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Tony PhillipsTony Phillips' Take on Math in the Media
A monthly survey of math news

This month's topics:

Geometric order in Nature's zoo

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A still from Garrett Lisi's tour of the E8 root diagram. According to Lisi, the animation was made by piecing together projections of the E8 root system from R8 into R2, following a piecewise approximate-geodesic path of rotations of R8. The path was chosen to display, via projection to R2, some of the various subgroups of E8 relevant to physics. Specifically, the path goes from showing the E8 projection (originally drawn by hand by Peter McMullen) to a projection showing F4, to a projection showing G2, and back to the McMullen projection. The Elementary Particle Explorer was made subsequently, and allows the user to choose the projection to R2 by manipulating the H (Horizontal) and V (Vertical) vectors spanning the R2 (of the computer screen) in R8. Image courtesy of Garrett Lisi.

"Nature's zoo of elementary particles is not a random mishmash; it has striking patterns and interrelationships that can be depicted on a diagram corresponding to one of the most intricate geometric objects known to mathematicians, called E8." This is the lead caption from a Scientific American article by Garrett Lisi and James Weatherall (December, 2010); the title is "A Geometric Theory of Everything." The article is an ambitious survey of the gauge theories of elementary particles: how particles correspond to representations of the Lie groups of internal symmetries (gauge groups) of the corresponding theories. Lisi and Weatherall lead us on an ever-expanding path. They start with electromagnetism and the circle group U(1), electroweak theory and SU(2)×U(1), the standard model and SU(3)×SU(2)×U(1); then move through more hypothetical models: a Grand Unified Theory using SU(5), a theory based on Spin(11,3) and finally E8 Theory, based on the exceptional Lie group E8. There "every force, every known particle of matter and a clutch of additional particles that might account for cosmic dark matter" could be manifest in "this one exquisite shape," the E8 root diagram illustrated above. The authors explain how they circumvent a theorem that forbids combining gravity and the other forces in a single Lie group: "the theorem has an important loophole: it applies only when spacetime exists." The grand conceptual symmetry of the E8 Theory must always remain conceptual: "Our universe begins when the symmetry breaks."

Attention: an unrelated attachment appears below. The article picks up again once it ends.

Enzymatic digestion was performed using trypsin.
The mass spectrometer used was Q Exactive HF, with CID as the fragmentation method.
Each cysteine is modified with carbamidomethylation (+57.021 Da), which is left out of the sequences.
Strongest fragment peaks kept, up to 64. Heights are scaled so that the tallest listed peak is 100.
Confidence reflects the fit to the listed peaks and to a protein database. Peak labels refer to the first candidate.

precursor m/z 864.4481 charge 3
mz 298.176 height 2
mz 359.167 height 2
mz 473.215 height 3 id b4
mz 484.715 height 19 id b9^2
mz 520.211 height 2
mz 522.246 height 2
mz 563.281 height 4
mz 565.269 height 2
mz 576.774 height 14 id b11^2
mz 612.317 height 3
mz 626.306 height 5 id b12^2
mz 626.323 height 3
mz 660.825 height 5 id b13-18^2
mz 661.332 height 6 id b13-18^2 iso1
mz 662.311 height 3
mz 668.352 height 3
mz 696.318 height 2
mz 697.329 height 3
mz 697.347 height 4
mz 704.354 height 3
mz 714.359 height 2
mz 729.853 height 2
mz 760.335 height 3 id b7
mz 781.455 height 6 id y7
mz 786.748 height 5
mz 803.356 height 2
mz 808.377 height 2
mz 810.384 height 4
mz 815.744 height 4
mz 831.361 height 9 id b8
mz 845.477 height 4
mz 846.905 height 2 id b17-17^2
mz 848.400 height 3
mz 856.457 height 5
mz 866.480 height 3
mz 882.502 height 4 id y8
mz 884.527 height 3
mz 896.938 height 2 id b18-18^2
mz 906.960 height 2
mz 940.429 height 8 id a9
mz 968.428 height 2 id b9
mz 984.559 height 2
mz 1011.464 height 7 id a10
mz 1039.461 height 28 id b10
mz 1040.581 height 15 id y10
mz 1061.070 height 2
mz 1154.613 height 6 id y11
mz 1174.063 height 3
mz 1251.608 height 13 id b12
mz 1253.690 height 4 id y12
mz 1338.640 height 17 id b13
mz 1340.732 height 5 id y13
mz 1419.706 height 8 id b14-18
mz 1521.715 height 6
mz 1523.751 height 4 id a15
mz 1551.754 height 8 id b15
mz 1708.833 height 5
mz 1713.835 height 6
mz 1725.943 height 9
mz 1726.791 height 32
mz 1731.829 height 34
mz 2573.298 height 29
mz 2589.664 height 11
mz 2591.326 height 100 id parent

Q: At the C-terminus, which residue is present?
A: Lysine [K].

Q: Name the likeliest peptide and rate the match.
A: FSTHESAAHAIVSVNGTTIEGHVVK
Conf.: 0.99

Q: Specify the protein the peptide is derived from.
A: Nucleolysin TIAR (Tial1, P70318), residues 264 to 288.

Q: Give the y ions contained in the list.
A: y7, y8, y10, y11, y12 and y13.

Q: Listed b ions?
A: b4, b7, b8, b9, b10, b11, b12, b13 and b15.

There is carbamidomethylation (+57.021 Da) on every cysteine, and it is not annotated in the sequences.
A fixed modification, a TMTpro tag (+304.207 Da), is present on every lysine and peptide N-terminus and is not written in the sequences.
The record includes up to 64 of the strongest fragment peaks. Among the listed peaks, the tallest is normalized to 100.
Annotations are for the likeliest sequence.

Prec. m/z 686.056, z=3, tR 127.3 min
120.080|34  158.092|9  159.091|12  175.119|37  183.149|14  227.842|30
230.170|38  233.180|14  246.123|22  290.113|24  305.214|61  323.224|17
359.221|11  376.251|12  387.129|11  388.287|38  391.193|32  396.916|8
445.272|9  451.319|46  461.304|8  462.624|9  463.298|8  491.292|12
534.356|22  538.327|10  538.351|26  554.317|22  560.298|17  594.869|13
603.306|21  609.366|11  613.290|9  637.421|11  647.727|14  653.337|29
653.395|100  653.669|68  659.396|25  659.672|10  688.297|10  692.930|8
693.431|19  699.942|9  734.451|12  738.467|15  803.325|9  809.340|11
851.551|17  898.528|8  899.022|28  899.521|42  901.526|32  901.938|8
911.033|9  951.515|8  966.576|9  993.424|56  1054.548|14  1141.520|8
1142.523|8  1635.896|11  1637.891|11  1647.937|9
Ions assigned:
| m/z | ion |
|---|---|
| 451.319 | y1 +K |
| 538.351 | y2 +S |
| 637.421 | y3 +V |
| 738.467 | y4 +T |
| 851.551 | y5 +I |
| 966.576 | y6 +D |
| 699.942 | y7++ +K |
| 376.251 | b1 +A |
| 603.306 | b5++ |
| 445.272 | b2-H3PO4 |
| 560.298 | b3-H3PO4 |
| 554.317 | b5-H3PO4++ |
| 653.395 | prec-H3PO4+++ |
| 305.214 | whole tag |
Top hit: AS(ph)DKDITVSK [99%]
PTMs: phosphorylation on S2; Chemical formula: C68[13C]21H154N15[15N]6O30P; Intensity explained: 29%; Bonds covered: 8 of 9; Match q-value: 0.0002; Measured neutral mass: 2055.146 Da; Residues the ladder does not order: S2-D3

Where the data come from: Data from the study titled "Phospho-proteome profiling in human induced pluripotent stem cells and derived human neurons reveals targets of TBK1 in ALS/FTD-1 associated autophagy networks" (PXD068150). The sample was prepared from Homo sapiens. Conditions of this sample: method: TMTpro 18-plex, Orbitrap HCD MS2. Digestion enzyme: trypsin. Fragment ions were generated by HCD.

Cellular automata, literally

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An adder-with-carry implemented with special lines of yeast cells by Regot et al. Cells of strains 8, 11, 13, 15 16 are mixed in a culture. Inputs are doxycycline (DOX) and glucose (GLU), exciting (yellow) or inhibiting (grey). Strain 8 releases pheromone "purple" in the presence of GLU; strain 11 responds to "purple" by fluorescing green, but is inhibited by DOX; strain 13 releases pheromone "pink" in the presence of DOX; strain 15 responds to "pink" by fluorescing green, but is inhibited by GLU; strain 16 responds to "purple," in the presence of DOX, by fluorescing red. Image adapted from Regot et al., Nature 469 207-211.


Two articles in the January 13 2011 Nature described how logical circuits can be implemented with living cells. An international team led by Sergi Regot (UPF, Barcelona) worked with specially developed strains of yeast (analogous work with E. coli was reported by a UCSF group: Alan Tamsir, Jeffrey Tabor and Christopher Vogt). What the two projects had in common was "the compartmentalization of each elementary logic gate in a single cell. ...[E]ach cell type is defined by the dedicated logic operation that it performs on inputs. And, for information flow, upstream gates produce signalling molecules that can diffuse across space into receiver cells, where these chemical 'wires' act on the downstream gate." This quote from a "News & Views" piece in the same issue, by Bochong Li and Lingchong You (Duke). To show the potential of their technique, Regot's team implemented relatively complex logical circuits, in particular the binary adder illustrated here. The inputs to the adder are the presence (1) or absence (0) of doxycycline and glucose. The outputs correspond to the two digits of the sum: green fluorescence for a 1 in the units place, red fluorescence for a 1 in the twos place, implementing the table shown here on the left. Li and You remark that one challenge faced by these approaches is that in a growing cell population, "changes in cell densities may affect the strength of communication," but they give both projects high marks for robustness in potential biological engineering applications. On the other hand, Tamsir et al. remark that this research may lead to a better understanding of biological processes: "The motif of multiple promoters in tandem drining the expression of a repressor is common in genomes, and the resulting NOR gates [the Regot team implements NOR with strains 3 and 4] may represent a ubiquitous fundamental unit of biological computation."

Meanwhile, abroad


Tony Phillips
Stony Brook University
tony at

American Mathematical Society